What Do the Letters and Numbers Mean on Your Fire Extinguisher?

  • October 17, 2017
  • Blog

The first line of defense against fire is taking care that one never gets started in the first place. Unfortunately, accidents do happen, and that’s why you absolutely need to be prepared with a fire extinguisher.

There’s more to it than just having an extinguisher, however. Fire extinguishers are designed to be specialists in fighting different kinds of fires and are equipped to tackle different sizes. Trying to fight a fire with the wrong type of extinguisher can be futile — or worse — dangerous.

To distinguish between types of extinguishers, a handy alphanumeric system has been created. These number and letters help you identify exactly what type of fire your extinguisher has been designed to handle. Understanding what they mean will help keep you safe, and protect your property in the event a fire does start.

Here’s a list of the common letters and numbers you’ll encounter on a variety of fire extinguishers:

What do the Letters on Fire Extinguishers Mean?

The letters on a fire extinguisher directly correlate with the type of fire it’s equipped to face.

Class A: Easily the fire you’re most likely to encounter, Class A means common combustibles like paper, plastic, wood, cloth, etc. are fuelling the fire. Classic Class A fire extinguishers use simple pressurized water to suppress these simple fires, although most fire extinguishers capable of dealing with a Class A are multi-class, and can extinguish multiple kinds of fire.

Class B: While water is effective at fighting many types of fires, Class B fires require something a little different. When a fire is driven by flammable liquids like petroleum oil, gasoline, paint, and gasses such as butane and propane, water is both useless and dangerous — spraying water on one of these can cause it to rapidly spread and increase damage.

Class B fire extinguishers are often foam based, using the foam to smother the fire by taking away its oxygen.

Class C: These fires are caused by electricity and electrical equipment and also require a distinct extinguisher. Fires are only considered class C if electricity is still actively flowing to the item that is on fire. Once it’s shut off, the fire ceases to be considered a Class C.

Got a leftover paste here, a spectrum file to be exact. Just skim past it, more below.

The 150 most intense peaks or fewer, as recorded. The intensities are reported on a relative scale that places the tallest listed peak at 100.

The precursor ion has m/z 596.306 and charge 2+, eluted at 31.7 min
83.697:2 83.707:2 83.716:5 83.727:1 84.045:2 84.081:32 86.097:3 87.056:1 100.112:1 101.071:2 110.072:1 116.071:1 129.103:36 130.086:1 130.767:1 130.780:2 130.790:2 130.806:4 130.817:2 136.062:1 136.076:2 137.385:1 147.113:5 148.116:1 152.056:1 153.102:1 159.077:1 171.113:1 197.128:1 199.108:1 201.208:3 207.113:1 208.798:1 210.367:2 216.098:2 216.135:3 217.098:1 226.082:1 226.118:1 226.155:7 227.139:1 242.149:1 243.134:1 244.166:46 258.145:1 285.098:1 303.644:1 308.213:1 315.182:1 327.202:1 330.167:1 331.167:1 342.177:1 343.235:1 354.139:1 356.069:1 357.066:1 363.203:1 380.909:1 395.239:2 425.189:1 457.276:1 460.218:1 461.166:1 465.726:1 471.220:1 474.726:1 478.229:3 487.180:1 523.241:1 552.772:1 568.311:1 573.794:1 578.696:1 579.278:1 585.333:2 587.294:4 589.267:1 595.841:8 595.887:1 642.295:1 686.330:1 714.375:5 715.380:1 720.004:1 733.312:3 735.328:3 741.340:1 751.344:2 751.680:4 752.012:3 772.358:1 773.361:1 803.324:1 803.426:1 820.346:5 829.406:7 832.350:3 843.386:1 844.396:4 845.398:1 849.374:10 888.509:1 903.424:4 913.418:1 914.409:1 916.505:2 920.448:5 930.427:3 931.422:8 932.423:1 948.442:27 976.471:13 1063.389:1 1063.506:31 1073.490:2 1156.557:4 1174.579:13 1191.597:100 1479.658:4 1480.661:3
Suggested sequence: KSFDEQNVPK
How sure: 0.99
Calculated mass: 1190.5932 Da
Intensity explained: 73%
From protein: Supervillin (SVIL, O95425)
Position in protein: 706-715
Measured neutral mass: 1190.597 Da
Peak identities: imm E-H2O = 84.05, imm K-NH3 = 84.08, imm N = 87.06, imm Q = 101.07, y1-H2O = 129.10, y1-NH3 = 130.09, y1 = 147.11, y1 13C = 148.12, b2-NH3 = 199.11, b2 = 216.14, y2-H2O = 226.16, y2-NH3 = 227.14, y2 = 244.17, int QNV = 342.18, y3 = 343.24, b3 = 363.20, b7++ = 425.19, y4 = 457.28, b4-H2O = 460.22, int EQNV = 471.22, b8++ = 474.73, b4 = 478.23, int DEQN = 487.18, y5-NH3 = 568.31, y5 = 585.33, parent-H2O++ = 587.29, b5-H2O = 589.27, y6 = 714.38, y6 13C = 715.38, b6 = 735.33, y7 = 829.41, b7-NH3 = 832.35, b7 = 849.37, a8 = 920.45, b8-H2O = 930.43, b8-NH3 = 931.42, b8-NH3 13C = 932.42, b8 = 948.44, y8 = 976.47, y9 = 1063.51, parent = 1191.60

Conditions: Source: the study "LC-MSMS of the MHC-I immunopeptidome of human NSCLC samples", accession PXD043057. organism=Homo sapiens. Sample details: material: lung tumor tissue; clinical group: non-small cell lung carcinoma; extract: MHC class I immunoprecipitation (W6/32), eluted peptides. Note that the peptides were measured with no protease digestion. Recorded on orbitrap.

The most common type of extinguisher, a dry chemical-based one, is ideal for fighting electrical fires. It’s even effective on A and B fires, although much more so on B and C than on A.

Class D: Some fires require extremely specific care, and among these are Class D fires which are caused by combustible metals like magnesium. While you probably won’t face this in your home or office, Class D fires are a hazard faced by workers in labs and manufacturing plants.

Average fire extinguishers will have no effect on Class D fires. To properly be extinguished, they use a dry powder-based extinguisher to put out the flames. This powder is perfectly suited for metal fires but is not effective against conventional combustibles.

Class K: You might know Class K fires simply as “grease fires.” They’re cause when oils and fats used in cooking are set alight and require special care when extinguishing. Water will make this type of fire far worse, and some extinguisher residue can damage cooking equipment. Class K extinguishers are meant to be easy to clean up after and are effective against grease fires.

What do the Numbers on Fire Extinguishers Mean?

The numbers you might see accompanying the letter class of a fire extinguisher refer to the extinguishers size rating for class A and B fires. Other classes don’t have such a rating.

For class A fires, the number corresponds to its effectiveness relative to 1 ¼ gallons of water. If you see an extinguisher with “3A” that means it would be as effective as using 3 ¾ gallons of water on the fire. This helps gauge just how large a fire you can tackle.

Class B fire extinguishers have a slightly different numerical assignation. The number attached to these indicates how many feet of coverage the fire extinguisher can provide if swept back and forth. For example, a 15B extinguisher means that 15 feet of spray can be laid down.

These can be combined on multi-class extinguishers. And while not applicable to other classes, can be useful to gauge the effectiveness of your extinguisher against the size of the fire you’re fighting.

Conclusion

Knowing your tools is half the battle when combating a fire. All extinguishers are different, and will behave differently when used on a variety of blazes.

By knowing the class of your extinguisher and the size of fire it can fight, you’ll be better equipped to safely protect yourself and your property from fire.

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